Then I noticed the tweet below from @bcbeat = Broadcasting & Cable magazine. Those of us who have been along for a while remember when Broadcasting magazine, the predecessor of today's Broadcasting & Cable, under the late Sol Taishoff, was the TV broadcasting industry's biggest cheerleader. It didn't cover broadcasting news, if was more like today's Fox News' relationship with conservative Republicans and Sol played the Rupert Murdoch role. Today B&C includes "cable" in its name, dropped all coverage of radio broadcasting, and is owned by NewBay Media, a publishing firm also in several other areas of media business publications.
After HBO, which network won the second-most awards at the 2015 Primetime Emmys? Take our annual News Quiz: https://t.co/6CbDnrQkQ2— Broadcasting & Cable (@bcbeat) December 29, 2015
Note that the B&C tweet very visibly reminds readers of the embarrassing detail, reported previously here, that mainstream OTA broadcasters are getting smaller and smaller shares of the annual Emmys. Who knows, maybe Crackle will become eligible soon?
Then I was listening to NPR last week and heard a story from their TV reviewer:
When it came to new programming, broadcast TV didn't impress critic David Bianculli much this year. But if you add in cable and streaming services, then the story changes.
All told, cable and streaming made it "another great year for TV," Bianculli tells Fresh Air's Terry Gross. The year was so good, in fact, Bianculli says he could have made a Top 20 or even a Top 30 list, but in keeping with tradition, he has narrowed it down to 10 — OK, fine, 11 — picks:
Bianculli's picks are here. They include "The only show from broadcast TV on my Top 10" - The Good Wife as #4. AMC and FX had 3 shows each, Comedy Central 2 , and Amazon and Showtime had 1 each.
So with the incentive auction coming up, we hope industry will consider why there is a flurry of such news stories. Is it a CTIA conspiracy or is it just the "writing on the wall"?
Concerned that we are unfairly dissing the content of OTA TV?
I was watching NBC's Today Show New Year's morning on my DVR. (See, I do watch some OTA! But usually on my DVR since most of the commercials are so annoying.) At 7:42 AM they had a segment on "What to Watch For in TV, Music, & Movies" in 2016. The person interviewed was Ms. Meeta Agrawal, Deputy Editor of Entertainment Weekly. Her recommendation for TV: USA Network's Mr. Robot.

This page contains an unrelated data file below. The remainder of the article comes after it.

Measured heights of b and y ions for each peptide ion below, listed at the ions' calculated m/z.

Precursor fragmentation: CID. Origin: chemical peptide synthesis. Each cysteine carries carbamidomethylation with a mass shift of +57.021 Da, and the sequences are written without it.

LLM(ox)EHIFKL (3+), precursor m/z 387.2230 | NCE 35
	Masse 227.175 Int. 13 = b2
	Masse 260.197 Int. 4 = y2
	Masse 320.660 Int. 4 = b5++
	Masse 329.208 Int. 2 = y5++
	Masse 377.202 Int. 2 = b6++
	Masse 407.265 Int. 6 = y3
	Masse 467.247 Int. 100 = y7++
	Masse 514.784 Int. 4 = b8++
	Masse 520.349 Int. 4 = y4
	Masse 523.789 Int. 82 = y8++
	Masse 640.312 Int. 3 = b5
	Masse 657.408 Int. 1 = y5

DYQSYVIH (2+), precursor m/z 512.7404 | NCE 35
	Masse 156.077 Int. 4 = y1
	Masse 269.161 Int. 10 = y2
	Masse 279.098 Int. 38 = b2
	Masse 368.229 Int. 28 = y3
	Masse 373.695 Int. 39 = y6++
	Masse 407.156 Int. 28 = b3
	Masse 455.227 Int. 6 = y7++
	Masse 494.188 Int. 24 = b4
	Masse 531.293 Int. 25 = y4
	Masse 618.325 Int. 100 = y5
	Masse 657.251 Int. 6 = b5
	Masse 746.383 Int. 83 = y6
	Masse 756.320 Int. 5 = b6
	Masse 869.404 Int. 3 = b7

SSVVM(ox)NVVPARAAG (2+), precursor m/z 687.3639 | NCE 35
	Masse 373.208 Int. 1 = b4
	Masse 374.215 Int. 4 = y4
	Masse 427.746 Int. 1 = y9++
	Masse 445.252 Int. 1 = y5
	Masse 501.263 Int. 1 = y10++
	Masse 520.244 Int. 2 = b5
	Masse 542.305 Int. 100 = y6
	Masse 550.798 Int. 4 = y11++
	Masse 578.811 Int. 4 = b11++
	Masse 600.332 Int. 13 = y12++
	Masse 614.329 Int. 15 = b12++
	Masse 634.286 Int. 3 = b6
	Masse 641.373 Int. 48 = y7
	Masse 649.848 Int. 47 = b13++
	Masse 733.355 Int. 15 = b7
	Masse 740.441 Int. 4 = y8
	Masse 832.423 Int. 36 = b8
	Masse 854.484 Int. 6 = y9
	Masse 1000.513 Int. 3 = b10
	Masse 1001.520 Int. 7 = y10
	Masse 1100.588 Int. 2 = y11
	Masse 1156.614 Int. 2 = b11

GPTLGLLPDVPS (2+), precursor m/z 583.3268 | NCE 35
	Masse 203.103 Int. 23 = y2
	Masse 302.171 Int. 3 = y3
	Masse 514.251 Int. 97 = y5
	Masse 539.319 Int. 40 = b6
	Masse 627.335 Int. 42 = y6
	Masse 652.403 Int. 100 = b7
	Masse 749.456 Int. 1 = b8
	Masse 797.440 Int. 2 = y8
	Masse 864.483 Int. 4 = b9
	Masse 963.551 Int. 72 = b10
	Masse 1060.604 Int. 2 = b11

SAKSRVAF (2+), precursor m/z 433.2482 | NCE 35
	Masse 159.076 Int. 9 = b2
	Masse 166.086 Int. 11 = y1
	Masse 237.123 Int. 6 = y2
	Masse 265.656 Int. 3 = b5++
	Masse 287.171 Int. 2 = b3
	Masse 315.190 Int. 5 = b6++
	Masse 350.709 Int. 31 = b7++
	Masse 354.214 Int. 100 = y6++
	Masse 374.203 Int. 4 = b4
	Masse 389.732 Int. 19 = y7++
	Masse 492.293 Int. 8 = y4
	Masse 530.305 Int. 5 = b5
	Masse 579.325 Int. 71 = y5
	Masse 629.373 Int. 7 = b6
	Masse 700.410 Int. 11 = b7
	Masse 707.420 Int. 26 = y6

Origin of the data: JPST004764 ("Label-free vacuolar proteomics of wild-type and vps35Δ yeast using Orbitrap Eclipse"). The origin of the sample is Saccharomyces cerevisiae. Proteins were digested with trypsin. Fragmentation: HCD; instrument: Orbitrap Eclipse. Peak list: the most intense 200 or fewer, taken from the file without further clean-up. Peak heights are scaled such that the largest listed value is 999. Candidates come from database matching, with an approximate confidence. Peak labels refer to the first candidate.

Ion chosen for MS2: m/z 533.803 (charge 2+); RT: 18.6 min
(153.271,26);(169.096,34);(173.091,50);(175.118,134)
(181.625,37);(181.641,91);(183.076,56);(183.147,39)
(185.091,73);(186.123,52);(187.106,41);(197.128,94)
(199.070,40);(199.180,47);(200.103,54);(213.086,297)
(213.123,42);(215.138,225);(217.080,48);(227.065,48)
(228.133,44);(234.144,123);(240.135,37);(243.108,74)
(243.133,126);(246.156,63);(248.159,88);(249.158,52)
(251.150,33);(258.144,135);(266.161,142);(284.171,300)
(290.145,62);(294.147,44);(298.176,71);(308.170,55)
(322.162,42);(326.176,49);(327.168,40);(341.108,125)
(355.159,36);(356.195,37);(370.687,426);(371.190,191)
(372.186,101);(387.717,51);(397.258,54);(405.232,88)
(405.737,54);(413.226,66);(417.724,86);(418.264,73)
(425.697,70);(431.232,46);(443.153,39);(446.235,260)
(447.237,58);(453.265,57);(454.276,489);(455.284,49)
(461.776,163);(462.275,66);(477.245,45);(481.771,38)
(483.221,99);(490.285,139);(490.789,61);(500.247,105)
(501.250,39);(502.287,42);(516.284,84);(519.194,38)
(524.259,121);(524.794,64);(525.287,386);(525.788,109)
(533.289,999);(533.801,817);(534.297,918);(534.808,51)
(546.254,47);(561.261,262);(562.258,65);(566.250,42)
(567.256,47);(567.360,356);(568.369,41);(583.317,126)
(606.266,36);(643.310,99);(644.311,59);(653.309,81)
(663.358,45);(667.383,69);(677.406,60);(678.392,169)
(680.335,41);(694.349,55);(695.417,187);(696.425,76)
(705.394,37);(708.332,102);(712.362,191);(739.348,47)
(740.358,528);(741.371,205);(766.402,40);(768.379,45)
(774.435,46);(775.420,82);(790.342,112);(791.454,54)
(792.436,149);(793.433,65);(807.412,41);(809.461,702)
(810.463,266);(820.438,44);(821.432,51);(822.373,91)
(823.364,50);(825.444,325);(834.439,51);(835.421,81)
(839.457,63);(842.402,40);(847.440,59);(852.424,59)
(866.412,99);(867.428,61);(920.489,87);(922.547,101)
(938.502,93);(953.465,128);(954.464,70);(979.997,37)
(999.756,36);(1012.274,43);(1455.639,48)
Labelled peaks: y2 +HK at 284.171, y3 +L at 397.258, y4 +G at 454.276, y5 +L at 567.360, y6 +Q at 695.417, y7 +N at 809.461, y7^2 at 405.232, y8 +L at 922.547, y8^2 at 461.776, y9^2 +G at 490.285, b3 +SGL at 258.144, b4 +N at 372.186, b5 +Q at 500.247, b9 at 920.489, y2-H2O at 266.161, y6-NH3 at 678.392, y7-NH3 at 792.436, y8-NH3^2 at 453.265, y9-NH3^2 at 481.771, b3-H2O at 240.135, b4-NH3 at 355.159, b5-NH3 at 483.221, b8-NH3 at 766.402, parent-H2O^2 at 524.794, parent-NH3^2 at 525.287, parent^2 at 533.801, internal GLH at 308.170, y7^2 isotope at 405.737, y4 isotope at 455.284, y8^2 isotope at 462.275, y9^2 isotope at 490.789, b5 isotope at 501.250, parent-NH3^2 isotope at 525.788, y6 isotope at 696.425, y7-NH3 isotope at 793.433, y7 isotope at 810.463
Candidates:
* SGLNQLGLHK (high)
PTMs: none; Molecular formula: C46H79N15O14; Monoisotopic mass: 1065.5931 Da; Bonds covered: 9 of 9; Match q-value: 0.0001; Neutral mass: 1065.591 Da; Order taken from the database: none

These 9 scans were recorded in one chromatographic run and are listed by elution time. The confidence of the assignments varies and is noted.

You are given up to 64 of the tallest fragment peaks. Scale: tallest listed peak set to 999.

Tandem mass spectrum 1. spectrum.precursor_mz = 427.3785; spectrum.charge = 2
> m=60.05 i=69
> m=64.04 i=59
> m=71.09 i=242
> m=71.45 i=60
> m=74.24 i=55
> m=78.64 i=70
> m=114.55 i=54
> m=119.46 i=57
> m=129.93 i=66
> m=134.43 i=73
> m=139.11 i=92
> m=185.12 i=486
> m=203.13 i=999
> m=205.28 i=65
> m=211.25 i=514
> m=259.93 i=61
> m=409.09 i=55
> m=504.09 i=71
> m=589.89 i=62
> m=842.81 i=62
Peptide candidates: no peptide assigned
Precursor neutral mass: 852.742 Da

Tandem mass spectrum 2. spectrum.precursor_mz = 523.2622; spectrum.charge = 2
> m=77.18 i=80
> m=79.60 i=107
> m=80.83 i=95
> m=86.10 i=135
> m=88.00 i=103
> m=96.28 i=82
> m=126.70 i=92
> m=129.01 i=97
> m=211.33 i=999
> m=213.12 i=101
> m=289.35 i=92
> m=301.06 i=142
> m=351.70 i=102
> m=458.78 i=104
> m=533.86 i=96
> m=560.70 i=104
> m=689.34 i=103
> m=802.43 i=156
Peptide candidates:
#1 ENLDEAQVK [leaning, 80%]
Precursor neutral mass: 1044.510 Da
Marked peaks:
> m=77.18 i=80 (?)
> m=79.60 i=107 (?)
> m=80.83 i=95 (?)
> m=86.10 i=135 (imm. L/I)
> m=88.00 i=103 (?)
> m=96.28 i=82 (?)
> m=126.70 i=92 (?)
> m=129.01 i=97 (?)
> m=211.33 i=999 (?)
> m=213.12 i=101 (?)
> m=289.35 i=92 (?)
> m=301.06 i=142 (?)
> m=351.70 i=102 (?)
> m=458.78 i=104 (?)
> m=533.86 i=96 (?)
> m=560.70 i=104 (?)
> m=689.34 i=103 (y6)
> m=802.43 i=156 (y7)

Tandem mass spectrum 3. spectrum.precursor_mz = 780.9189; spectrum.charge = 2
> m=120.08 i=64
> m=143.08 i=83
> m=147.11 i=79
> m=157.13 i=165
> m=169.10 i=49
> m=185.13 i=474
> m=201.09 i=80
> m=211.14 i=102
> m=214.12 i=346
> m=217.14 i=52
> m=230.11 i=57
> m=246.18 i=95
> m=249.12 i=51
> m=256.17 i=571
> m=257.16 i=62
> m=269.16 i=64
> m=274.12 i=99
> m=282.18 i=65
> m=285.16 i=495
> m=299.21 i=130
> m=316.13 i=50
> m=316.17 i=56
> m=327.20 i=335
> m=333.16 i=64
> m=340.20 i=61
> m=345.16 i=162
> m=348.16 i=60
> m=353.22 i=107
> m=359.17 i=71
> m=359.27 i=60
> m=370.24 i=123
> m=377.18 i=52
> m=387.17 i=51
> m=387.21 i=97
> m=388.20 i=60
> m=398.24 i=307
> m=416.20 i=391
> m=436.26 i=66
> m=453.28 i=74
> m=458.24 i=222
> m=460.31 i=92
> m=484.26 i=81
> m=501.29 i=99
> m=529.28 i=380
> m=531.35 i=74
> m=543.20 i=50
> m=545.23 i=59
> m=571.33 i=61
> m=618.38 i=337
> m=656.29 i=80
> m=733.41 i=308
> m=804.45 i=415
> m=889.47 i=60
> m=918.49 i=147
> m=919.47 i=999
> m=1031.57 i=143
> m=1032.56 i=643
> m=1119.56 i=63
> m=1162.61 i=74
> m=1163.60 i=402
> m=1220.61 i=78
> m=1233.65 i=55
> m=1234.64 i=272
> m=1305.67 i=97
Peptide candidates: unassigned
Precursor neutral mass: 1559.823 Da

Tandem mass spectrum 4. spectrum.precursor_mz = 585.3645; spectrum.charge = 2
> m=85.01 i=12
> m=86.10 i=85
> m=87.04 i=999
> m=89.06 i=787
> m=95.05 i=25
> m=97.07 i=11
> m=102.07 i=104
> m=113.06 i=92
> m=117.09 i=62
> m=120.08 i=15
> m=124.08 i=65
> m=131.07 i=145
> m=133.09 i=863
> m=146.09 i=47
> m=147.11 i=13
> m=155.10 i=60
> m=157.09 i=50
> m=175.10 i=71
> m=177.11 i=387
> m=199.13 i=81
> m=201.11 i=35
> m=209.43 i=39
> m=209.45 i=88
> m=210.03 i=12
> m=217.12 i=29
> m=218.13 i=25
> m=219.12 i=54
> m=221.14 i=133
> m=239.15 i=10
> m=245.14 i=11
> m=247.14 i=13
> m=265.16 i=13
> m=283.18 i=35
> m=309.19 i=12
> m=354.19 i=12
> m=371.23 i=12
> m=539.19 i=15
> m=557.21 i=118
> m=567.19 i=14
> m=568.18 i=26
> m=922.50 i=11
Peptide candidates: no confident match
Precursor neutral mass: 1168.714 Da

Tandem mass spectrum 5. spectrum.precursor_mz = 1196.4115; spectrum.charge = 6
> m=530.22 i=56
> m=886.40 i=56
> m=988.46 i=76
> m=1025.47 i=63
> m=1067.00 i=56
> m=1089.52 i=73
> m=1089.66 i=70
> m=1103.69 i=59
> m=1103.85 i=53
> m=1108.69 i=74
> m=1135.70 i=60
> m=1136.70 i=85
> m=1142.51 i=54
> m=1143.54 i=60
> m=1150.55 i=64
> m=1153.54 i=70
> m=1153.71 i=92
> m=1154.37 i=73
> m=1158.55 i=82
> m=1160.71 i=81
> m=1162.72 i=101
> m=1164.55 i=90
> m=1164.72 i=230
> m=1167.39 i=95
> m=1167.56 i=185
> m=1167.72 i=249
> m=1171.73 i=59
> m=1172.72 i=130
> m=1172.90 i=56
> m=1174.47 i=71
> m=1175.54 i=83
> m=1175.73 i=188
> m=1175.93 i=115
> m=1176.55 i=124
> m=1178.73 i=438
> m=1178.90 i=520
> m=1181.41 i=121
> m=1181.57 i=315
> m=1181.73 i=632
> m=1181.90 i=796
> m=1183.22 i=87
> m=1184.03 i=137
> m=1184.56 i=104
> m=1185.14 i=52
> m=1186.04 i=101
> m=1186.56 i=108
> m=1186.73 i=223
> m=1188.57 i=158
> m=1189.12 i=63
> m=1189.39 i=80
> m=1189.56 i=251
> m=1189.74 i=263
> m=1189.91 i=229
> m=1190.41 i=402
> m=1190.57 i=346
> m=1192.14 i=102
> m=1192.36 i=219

Now I realize that USA Network is part of the same NBCUniversal that brings you the Today Show and owns the NBC affiliate in DC, but with a straight face could they have mentioned some OTA show as something great to watch for 2016? Despite all the great cheering from NAB and the kowtowing from FCC commissioners, isn't OTA TV losing to other video alternatives because of the quality of the programming they offer - independent of any spectrum policy issues?
In the US you need valid ID to buy Sudafed and related decongestants because they can be used to make crystal meth. You need an ID to buy large amounts of nail polish remover because it can be used to make explosives. But no ID is needed for cell phones. The lack of routine data on cellphones that would be available in other countries has resulted in DEA buying from AT&T access to the Hemisphere database that “covers every call that passes through an AT&T switch — not just those made by AT&T customers — and includes calls dating back 26 years”. So this policy does not protect privacy, it leads to more invasive law enforcement invasions of privacy.
For many years Tracfone was the largest provider of burner phones, perhaps it still is. Like all providers Tracfone requires some registration before a newly purchased burner can be used. But making up false names for dozens of burners can be such a pain so Tracfone allowed a shortcut for that market segment. See the last line in the signup form that used to be on Tracfone's website? "If you wish to skip this step, please click here"
(Formerly on Tracfone website)
But now Tracfone and others require you to at least make up a false name and address. Oh, for the good old days!
But "Affluenza" teen Ethan Couch, shown above, was apparently not as smart as your average drug dealer. He should have studied Breaking Bad more carefully! CNN reports that he was tracked down based on use of his cell phone. Ethan, making up false names and entering them on carriers' websites takes time, but it is worth it. Be thankful this is the USA. No one in the US requires ID to purchase even dozens of cell phones as opposed to Sudaphed and nail polish remover. Indeed, while Title VII of the USA PATRIOT Improvement and Reauthorization Act of 2005, P.L. 109-177 limits the amount of Sudafed you can purchase, there is no limit to how many cell phones you can buy at a time in the USA. Ethan, you should have stocked up on your way to Mexico!